The Surprising Admissions Converts Make

David Mills tries to defend being casual about sin, though he rebrands it as familiarity:

In the Protestant world of my youth, nearly everything was a matter of life or death. The Evangelicals made your salvation a drama that depended on you making a decisive commitment. They loved the drama of a sobbing sinner stumbling forward at the altar call.

The mainliners didn’t sweat salvation the same way, but they made your social conscience almost as crucial. God expected you to respect picket lines, protest the war, protect the environments, eat union-grown grapes.

But the Catholics. Gosh, they didn’t seem to sweat anything. The few Catholics I knew — my college town had more Wiccans than Catholics — didn’t seem vexed by human sins, personal or social. They might like devotion and care about social causes, but they didn’t pursue them as intensely as the Protestants I knew.

Older people told me that Catholics had confession. They could axe-murder an entire middle school, go to confession, and Whoosh! they were okay. God was happy with them again. The axe murder? No big deal. Confession magically wiped the slate clean no matter what you did.

Except that the whoosh only got you as far as purgatory if you went to confession.

But now Mills sees the benefits of Rome’s lack of rigor:

After being a Catholic for a few years, I can understand why people think the Church is too casual about sin. I can be too casual about it. It’s easy to use confession as a forgiveness machine and the Mass as a medicine that cures you without your having to do anything. I know how easily you can presume on God’s love.

But that’s just the risk God chose to take when he gave us the Church and her sacraments. Our Protestant friends are not wrong in their criticism, but they miss what God Himself is doing through the Church. He flings his grace around, as we heard in last Sunday’s gospel reading. He lets some fall on rocky or thorny ground, so that some will fall on fertile ground. He gives us gifts we can abuse, because he wants to give us life.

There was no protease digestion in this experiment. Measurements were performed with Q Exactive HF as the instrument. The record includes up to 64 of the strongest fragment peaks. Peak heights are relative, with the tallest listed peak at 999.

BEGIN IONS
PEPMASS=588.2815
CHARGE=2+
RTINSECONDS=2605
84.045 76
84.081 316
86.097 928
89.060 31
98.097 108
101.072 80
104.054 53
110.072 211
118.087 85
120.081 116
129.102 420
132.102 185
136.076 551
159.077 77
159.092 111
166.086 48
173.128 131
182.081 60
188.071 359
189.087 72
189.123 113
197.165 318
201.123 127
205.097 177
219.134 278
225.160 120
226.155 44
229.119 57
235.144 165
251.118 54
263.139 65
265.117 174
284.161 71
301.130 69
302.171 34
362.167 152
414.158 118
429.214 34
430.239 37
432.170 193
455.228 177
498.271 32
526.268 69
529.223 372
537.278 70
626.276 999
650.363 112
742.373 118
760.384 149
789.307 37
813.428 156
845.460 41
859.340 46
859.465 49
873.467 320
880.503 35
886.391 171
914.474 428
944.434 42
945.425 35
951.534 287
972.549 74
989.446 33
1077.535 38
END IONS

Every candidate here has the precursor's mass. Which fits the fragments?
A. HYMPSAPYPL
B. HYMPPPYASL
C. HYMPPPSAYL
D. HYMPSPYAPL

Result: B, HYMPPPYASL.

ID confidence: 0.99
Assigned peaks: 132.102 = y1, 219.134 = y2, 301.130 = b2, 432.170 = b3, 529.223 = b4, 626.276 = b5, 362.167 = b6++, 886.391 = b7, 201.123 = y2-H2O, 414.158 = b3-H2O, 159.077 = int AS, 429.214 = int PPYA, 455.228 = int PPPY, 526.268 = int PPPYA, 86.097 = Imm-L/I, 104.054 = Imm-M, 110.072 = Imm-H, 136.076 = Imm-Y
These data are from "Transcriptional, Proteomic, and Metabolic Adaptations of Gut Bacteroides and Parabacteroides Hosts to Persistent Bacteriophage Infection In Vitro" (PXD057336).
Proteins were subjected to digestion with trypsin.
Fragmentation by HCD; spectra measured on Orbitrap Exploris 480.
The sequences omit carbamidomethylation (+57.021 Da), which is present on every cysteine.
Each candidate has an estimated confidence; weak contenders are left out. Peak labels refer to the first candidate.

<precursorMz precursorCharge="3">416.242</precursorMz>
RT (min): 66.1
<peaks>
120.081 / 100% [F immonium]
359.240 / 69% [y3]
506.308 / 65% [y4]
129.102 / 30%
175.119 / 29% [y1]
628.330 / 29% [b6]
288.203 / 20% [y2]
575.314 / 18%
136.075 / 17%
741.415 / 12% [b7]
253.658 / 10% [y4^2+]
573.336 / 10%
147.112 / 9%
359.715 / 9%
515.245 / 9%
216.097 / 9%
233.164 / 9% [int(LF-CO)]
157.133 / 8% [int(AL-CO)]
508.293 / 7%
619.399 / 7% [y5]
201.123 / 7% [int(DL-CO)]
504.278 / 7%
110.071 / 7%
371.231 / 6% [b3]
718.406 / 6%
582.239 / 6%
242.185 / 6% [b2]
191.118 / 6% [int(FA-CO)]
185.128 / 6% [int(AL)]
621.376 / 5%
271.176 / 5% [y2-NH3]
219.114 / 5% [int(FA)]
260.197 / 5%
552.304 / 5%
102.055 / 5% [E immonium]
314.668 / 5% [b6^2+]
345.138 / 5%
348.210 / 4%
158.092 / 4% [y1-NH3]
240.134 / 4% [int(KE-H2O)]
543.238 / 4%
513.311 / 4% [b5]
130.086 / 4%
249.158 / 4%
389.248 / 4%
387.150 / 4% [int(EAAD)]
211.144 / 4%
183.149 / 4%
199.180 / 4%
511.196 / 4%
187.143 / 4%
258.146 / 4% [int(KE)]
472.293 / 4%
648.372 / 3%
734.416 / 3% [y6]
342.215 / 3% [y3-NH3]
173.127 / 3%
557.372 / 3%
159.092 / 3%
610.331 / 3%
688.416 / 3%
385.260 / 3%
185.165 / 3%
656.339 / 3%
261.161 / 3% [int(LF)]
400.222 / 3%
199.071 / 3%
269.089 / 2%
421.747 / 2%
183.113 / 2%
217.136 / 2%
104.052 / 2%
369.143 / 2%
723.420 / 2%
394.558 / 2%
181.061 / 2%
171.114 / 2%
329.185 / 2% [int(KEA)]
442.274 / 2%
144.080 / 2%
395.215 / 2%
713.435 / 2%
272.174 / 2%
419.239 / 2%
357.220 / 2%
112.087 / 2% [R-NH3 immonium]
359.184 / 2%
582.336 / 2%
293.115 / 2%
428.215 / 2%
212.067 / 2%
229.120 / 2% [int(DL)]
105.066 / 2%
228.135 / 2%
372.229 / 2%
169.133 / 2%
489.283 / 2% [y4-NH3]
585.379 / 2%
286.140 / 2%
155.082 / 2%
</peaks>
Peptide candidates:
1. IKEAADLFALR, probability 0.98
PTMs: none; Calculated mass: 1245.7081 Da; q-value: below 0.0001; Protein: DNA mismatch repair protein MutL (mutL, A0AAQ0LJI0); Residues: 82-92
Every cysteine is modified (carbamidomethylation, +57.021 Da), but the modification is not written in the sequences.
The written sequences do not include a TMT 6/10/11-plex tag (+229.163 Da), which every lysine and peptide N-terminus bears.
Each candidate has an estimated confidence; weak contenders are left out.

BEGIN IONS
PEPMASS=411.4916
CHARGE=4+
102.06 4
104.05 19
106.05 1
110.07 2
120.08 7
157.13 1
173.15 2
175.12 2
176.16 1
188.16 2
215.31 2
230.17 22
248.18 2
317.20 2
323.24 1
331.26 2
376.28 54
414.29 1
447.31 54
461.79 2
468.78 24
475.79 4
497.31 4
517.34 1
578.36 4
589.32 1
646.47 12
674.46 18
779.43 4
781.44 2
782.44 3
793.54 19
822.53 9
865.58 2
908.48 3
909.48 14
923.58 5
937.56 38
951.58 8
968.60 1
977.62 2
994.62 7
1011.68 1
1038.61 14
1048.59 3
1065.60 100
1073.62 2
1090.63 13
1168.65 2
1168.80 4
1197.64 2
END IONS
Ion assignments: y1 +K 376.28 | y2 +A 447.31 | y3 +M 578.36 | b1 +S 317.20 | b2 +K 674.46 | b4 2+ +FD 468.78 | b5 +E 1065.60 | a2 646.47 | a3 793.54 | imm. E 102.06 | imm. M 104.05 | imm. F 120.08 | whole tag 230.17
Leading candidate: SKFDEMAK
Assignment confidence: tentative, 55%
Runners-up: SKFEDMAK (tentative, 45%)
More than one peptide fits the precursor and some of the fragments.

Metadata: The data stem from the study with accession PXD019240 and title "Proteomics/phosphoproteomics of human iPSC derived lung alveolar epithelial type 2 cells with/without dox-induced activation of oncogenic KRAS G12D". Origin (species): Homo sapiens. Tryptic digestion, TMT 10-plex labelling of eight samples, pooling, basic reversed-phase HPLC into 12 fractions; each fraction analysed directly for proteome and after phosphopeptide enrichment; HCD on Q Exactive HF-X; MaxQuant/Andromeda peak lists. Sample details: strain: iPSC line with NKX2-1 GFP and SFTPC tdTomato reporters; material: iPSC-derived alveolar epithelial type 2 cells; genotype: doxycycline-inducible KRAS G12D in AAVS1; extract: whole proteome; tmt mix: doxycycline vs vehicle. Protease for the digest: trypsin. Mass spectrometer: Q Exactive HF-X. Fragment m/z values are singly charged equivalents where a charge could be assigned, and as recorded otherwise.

What Mills fails to add (aside from the punishment for mortal sins) is that Protestants exalt Christ. To be hard on sin is to take seriously the cross. Christ died to save sinners from the penalty of sin. That shows that God was not very casual about sin. It also means Christ didn’t die to give sinners a second chance — in purgatory.

Forensic Friday: Christ’s Priestly Office

Priest is a strong and lovely word. There is no lovelier or sweeter name on earth. It is much better to hear that Christ is called “Priest”, than Lord, or any other name. Priesthood is a spiritual power which means no other than that the priest steps forth, and takes all the iniquities of the people upon himself as though they were his very own. He intercedes with God for them and receives from Him the Word with which he can comfort and help the people. It is lovelier and more comforting than “Father” and “Mother”, for this name brings us everything else. For by being a priest He makes God our Father and Himself our Lord. When I believe in His priesthood, then I know that His work is none other than to be seated in heaven as our Mediator, and that He makes intercession for us, before the Father, without ceasing, and all the time speaks on our behalf. This is the highest comfort which can be given to any man, and no sweeter sermon can be preached to our hearts. (Martin Luther, Exposition of Genesis xiv. W.A. 24. 480)

Where's Waldo Wednesday

[The reformers] went beyond Anselm in distinguishing clearly between active and passive obedience in the mediatorial work of Christ, and in recognizing the former as well as the latter as a part of the atoning work of Christ. The God-man satisfied the demands of the divine justice, not merely by His sufferings and death, but also by obedience to the law in its federal aspect. His atonement consisted not only in making amends for past transgressions, but also in keeping the law as the condition of the covenant of works. As the last Adam He did what the first Adam failed to do.

Finally, they also surpassed Anselm in their conception of the manner in which the merits of Christ were passed on to sinners. Anselm’s view of this had a rather external and commercial aspect. Aquinas improved on this by stressing the significance of the mystical union as the means of transferring the blessings of salvation to those who stood in living relationship to Jesus Christ. He failed, however, to give due prominence to the receptive activity of faith. The Reformers shared his opinion respecting the great importance of the mystical union, but in addition directed the attention to that conscious act of man by which he appropriates the righteousness of Christ – the act of faith. They were very careful, however, not to represent faith as the meritorious cause of justification. (Louis Berkhof, The History of Christian Doctrines, pp. 185-86)